In her post for us this week, Australian Cheryl Rogers describes herself as a new writer. That may be true in terms of the length of time she’s been at it, but she is already a well-recognized writer of short stories. Two of her stories (“Cold War” and “King Brown”) have won the Partners in Crime (Sydney) yearly short story award. Another story, “Farewell to the Shade,” was shortlisted for the 2009 S.D. Harvey Award, and she also won the Henry Lawson Society of New South Wales Award three years running. An amazing record for a newcomer! Cheryl’s stories regularly appear in Woman’s Day and Woman’s Weekly (England) and much of her short crime fiction has appeared in EQMM after its first publication in Australia. —Janet Hutchings
In Art class last year my teenage son produced a photo-mosaic self portrait. It comprised 4400 tiny photographs that he’d taken around our home, in the vineyard and orchard that surrounds it, and at his school. They represented just some of the visual vignettes that had helped to shape his view of the world, as a person and as an artist.
That portrait hangs now on the landing and I pass it every time I climb the stairs to sit at this computer and try to write. From a distance, the images mesh together to flesh out a believable likeness of a boy I recognise as my son. Up close it’s a mish-mash; coloured pencils in the art room, the cane laundry basket where he throws his dirty clothes, an embroidered kneeler in the school chapel.
I’m no expert on art, but am told that the portrait embodies the Pop Art ethos of removing images from their context to create new meaning. That makes perfect sense to the writer in me. It’s what I try to do with words. I bang my head against the wall in an effort to bring together snippets of an eavesdropped conversation, a colourful turn of phrase, the bones of a storyline saved years ago in a shoebox, and somehow weave it all together into a believable shape.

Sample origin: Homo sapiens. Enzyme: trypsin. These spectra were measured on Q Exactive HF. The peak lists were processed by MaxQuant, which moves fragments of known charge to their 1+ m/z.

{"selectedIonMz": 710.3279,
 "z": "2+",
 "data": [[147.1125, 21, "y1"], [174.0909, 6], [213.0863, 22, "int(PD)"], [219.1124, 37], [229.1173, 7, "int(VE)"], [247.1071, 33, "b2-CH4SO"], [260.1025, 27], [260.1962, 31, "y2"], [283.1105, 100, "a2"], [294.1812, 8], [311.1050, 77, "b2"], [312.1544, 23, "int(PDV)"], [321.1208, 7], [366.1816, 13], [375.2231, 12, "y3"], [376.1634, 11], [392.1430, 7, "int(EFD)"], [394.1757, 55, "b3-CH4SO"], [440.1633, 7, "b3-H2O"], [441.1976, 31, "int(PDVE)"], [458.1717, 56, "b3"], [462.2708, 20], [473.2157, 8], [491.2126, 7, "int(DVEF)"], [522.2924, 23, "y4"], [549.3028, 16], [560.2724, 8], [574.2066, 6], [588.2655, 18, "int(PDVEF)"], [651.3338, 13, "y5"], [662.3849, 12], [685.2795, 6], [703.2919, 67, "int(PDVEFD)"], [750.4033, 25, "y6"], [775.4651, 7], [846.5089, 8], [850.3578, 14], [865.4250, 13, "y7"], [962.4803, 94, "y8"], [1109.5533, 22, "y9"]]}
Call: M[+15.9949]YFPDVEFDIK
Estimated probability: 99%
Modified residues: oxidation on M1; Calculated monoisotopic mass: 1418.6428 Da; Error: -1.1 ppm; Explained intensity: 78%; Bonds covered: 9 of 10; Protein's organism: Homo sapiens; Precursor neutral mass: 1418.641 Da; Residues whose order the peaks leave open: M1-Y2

As a novice in the field of crime-fiction writing, I am all too painfully aware that the shape must also be palatable enough for the reader to swallow; hook, line, and hopefully sinker.
How then do we fill the well, that store of reserves inside the notebooks and boxes, but mainly inside our head, where we spend so much of our time? How do we build up a collection of meaningful ideas for plots, settings, and characters? And where do we find the tools to extract them, dust them down and shape them into a believable whole? By answering these questions maybe we can start to unlock the mystery that is the process of writing.
I went looking for clues among the bricks that have helped to pave my personal writing journey. Because, as much as it might sound like a lame line from a lousy crook, I really don’t know how I got myself into this. Writing crime fiction, that is. It seems to have sprung from nowhere, like a menopause baby.
The tool “discipline” almost certainly entered the mix in primary school. We had a strict headmaster who made 10-minute creative writing exercises part of the morning routine. I was too young to appreciate the benefits of regular writing then, besides, I was too busy self-editing. He was a stickler for that, too.
Around this time black-and-white television came into our household and with it the dawn of realisation about technique. Alfred Hitchcock was a regular visitor to our lounge room, supplying my first taste of stories like Roald Dahl’s “Lamb to the Slaughter.” A re-run of O. Henry’s Full House, particularly “The Last Leaf,” both moved and intrigued me. I can still remember the sharp stab of surprise when that last leaf stayed put. Those great names meant nothing to me then, but their words and ideas had hooked the interest of this small girl on the other side of the world. Knocked for six by the sting in the tail. I’ve been a sucker for it ever since.
A Science degree sharpened my research skills and set up an interest in botany and zoology. They are useful tools now when I’m trying to work out a novel way to bump off a victim. Or trap a crook.
The best part of 15 years as a rural journalist honed my note-taking skills, taught me to respect editors, deadlines and readers, and to deliver the story whether or not the subject matter interested me.